have felt the community pressure for a conviction.

For that matter,
Mangum and Nifong already colluded in late December to change her
testimony and timeline in order to do away with both DNA and Seligmann’s
rock-hard evidence that he was not at the scene when the alleged
attack occurred. That Nifong’s credibility was shot did
not prevent the media (and especially Sports Illustrated)

from heaping praise on Nifong for doing a 180. The mentality behind
the VAWA and its supporters is such that prosecutors and their witnesses
always are assumed to be telling the truth — even when it is obvious
that they are not.

Third, the
State of North Carolina dropped charges in the case only after an
exhaustive investigation by two seasoned prosecutors who, unlike
Nifong, actually wanted to know what happened, not a fictional version
of the event. Nifong was out of the case because the North Carolina
State Bar did something that was unprecedented in state history:
it filed misconduct charges against a sitting prosecutor before
a criminal case had been fully adjudicated. The decision to charge
Nifong came from a majority of one vote from the committee that
fashioned the charges.

The investigators
were stunned by not only the lack of evidence, but the dishonesty
of the entire process, and the two special prosecutors made it clear
to North Carolina Attorney General Roy Cooper that he should choose
words that made it utterly transparent that the case had been a
fraud. Yet, because of the VAWA, had the NC State Bar voted not
to charge Nifong, most likely a jury in Durham would have convicted
the three young men, and they still would be in a North Carolina
prison.

Like the Mondale
Act, the VAWA is able to enable more criminal convictions because
the “rights of the accused” have been replaced with “the rights
of the victims” (even if there are no real “victims”). Hearsay “evidence,”
once rejected by Anglo-American courts as being unreliable, is standard
fare in “sex crime” cases. For a while, the courts even permitted
children to testify on closed-circuit television from the judges’
chambers so that the Sixth
Amendment right
of being able to “face one’s accuser” could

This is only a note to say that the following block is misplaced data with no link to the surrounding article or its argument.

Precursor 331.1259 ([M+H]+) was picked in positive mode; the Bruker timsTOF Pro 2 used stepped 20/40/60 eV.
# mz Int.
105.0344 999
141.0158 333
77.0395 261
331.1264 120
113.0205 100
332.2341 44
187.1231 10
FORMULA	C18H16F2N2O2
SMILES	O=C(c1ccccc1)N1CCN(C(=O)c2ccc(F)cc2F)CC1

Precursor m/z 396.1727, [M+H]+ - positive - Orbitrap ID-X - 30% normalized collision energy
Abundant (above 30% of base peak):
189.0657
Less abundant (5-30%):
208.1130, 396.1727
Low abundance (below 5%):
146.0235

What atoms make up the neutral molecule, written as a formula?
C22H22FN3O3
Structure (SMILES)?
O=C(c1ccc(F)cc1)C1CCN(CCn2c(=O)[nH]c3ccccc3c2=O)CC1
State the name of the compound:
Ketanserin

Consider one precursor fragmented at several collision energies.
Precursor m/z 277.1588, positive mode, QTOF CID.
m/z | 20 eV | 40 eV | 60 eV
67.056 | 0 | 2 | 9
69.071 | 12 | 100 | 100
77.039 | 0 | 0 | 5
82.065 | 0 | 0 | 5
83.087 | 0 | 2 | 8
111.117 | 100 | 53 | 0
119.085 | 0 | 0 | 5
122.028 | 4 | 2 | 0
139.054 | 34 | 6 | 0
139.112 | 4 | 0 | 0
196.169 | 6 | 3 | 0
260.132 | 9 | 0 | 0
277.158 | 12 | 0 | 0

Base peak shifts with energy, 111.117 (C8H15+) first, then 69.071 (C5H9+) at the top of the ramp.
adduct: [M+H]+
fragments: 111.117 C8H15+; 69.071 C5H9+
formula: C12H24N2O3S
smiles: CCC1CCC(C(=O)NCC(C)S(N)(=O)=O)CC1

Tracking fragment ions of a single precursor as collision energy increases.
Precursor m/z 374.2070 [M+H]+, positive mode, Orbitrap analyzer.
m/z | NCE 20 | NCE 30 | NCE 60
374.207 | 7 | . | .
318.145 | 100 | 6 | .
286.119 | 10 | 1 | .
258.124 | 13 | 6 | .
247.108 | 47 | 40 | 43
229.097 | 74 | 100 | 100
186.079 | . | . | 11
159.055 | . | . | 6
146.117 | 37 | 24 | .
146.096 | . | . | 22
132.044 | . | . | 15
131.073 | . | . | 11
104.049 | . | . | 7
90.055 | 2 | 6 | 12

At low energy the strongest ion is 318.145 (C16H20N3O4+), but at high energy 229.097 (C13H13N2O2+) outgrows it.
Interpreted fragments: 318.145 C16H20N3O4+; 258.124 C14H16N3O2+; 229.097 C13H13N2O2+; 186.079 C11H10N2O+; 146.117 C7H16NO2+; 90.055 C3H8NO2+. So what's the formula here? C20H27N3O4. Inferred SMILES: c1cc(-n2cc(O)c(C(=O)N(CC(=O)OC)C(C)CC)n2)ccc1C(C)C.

be ignored in the name of garnering more jury convictions.

While the VAWA
has not been successful in doing away with the “facing one’s accuser”
provision of the U.S. Constitution, nonetheless by destroying “corroborating
evidence” standards and by setting in motion a guilt-assuming process
of non-investigation, any man is vulnerable to accusations from
anyone who wants to make an accusation of rape or sexual assault,
since the accusation itself is the “conclusive” evidence. Lest anyone
doubt what I have written, the bizarre and utterly dishonest case
against Harold Allen of Narragansett, Rhode Island, should give
one much pause.

Patrick
Lynch and Rape Charges against Harold Allen

In June 2007,
Patrick
Lynch, then the attorney general of Rhode Island, announced

his office had charged Harold Allen of Narragansett with raping
a woman 32 years before. Lynch, who then had aspirations of being
the state’s governor (his 2010 Democratic primary bid was unsuccessful),
declared that Allen had raped a woman when both were 16 years old,
and that the woman had “just remembered” via “recovered memory”
therapy. (Lynch
pointed ignored that “recovered memory” techniques had long been
discredited, but like everything else in government and especially
criminal law, what is discredited in the real world becomes standard
fare when the state is involved.)

At least Nifong
had an actual place and (sort of) time when the alleged assault
against Mangum occurred. Lynch declared in his indictment that the
rape had occurred sometime between April and October of 1975, and
that the place where it allegedly happened also was unknown.

This was vintage
VAWA: no one knew the date, time, or place, but a rape must have
occurred because the woman, after having undergone therapy, claimed
it was so. There was no corroborating evidence, nothing; only her
claim. (The one “witness” said Allen had been at the girl’s house,
but Allen pointed out that the two were neighborhood friends, and
that it was not unusual for him to have been at her place or elsewhere